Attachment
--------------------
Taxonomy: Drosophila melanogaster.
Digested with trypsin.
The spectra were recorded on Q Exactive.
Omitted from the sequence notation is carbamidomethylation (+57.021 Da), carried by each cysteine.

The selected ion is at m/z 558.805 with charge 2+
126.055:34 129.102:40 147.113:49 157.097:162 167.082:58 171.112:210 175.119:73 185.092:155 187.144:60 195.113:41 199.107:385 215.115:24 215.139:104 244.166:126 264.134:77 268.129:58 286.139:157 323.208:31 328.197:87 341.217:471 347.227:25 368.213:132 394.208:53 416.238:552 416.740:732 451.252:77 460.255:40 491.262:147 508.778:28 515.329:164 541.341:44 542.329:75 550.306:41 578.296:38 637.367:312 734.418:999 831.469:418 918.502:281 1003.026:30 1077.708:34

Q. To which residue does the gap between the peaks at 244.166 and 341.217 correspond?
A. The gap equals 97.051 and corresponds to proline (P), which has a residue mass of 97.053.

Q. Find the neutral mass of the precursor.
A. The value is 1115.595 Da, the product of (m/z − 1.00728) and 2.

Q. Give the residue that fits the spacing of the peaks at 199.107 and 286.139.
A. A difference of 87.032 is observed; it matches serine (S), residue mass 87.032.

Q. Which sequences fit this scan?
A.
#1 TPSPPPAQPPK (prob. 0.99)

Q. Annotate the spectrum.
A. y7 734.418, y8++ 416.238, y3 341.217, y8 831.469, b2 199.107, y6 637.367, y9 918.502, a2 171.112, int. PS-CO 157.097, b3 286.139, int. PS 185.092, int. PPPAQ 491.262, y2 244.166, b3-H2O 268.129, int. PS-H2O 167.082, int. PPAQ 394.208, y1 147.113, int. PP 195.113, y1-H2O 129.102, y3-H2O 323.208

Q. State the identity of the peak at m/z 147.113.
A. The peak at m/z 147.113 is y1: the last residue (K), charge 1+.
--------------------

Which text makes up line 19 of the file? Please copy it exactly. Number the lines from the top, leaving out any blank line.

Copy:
A. The peak at m/z 147.113 is y1: the last residue (K), charge 1+.